It remains to be seen if Xi is ready to mend fences with Kim. After all, Xi considerably weakened the number and clout of Kim’s Chinese supporters through purges as he fought the Jiang faction to consolidate his power. Additionally, recent meetings between Xi and Kim took place under the circumstances of U.S. “maximum pressure” and do not necessarily signify a complete thaw in PRC-DPRK relations. The meetings also do not suggest that Kim is ready to do Xi’s bidding. Around the period of Sino-U.S. trade talks in Washington, North Korea signaled that it was thinking about pulling out of the Singapore summit. The threat to withdraw from the summit could be Kim’s way of extorting concessions from Beijing. Many observers, however, believe that Xi had a hand in North Korea’s “about-face” since he held an unannounced meeting with Kim in the Chinese city of Dalian days before the Washington talks. But Xi has nothing to gain by sabotaging the trade talks with a North Korean gambit because Xi urgently needs to delay any trade war with America.
Indeed, the survival of the Chinese regime hinges on Xi Jinping’s ability to coax Kim to the denuclearization and peace table. The Chinese economy is currently in no shape to withstand a full-blown trade conflict with the U.S., and the Xi administration is still working to deleverage the Chinese financial sector. Meanwhile, Trump has indicated that Sino-U.S. trade is linked with progress on U.S.-North Korea talks. “When I think about trade in China, I’m also thinking about what they’re doing to help us with peace with North Korea,” he said at a press conference on May 22.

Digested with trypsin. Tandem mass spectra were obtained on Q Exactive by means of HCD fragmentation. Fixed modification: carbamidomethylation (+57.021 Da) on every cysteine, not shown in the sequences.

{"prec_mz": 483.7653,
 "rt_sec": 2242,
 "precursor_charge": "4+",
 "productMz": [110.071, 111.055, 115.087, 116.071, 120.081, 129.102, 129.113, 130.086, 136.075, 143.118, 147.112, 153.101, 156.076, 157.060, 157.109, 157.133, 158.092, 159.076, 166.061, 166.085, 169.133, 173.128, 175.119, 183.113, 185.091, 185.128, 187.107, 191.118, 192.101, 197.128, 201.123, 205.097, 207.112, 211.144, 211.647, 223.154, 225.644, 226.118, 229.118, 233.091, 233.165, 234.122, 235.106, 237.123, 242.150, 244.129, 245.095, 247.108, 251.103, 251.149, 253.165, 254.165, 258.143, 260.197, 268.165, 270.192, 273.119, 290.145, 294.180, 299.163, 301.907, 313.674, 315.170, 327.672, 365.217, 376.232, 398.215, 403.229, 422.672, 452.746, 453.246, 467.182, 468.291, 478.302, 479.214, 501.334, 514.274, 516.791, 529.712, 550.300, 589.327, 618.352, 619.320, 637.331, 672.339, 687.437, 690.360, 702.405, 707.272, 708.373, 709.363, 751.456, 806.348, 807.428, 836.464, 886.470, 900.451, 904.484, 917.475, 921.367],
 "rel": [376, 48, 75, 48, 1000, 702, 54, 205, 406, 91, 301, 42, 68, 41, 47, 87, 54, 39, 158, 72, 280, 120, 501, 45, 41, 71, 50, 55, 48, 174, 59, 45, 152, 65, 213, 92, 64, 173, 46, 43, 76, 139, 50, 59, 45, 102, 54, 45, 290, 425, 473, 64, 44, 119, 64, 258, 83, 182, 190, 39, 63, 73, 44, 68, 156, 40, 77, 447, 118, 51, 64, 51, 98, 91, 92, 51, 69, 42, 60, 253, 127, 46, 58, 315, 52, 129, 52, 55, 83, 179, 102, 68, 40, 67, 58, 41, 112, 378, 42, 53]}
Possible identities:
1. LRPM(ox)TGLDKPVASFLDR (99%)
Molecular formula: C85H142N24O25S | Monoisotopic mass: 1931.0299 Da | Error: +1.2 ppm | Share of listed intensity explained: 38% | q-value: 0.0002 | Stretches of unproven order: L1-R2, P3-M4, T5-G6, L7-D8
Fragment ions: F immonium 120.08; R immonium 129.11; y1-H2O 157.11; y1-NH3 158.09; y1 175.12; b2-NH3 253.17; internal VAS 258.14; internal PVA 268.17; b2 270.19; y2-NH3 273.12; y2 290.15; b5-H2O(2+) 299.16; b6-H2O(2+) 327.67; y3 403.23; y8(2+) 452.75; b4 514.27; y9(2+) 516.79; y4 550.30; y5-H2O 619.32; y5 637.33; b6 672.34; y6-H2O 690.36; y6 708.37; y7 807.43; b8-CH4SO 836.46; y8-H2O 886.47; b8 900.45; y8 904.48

For instance, there is the example of the Chinese cell phone company and “national champion” ZTE. That company was paralyzed by a recent U.S. government seven-year business ban. Therefore, Xi has tried to gain a reprieve for that company and buy more time to fix the Chinese economy by cooperating more with Trump rather than with Kim. Otherwise, U.S. tariffs and the death of ZTE would cripple China’s economy and torpedo Xi’s political legitimacy, which it has tied to his ability to provide economic prosperity for the Chinese people.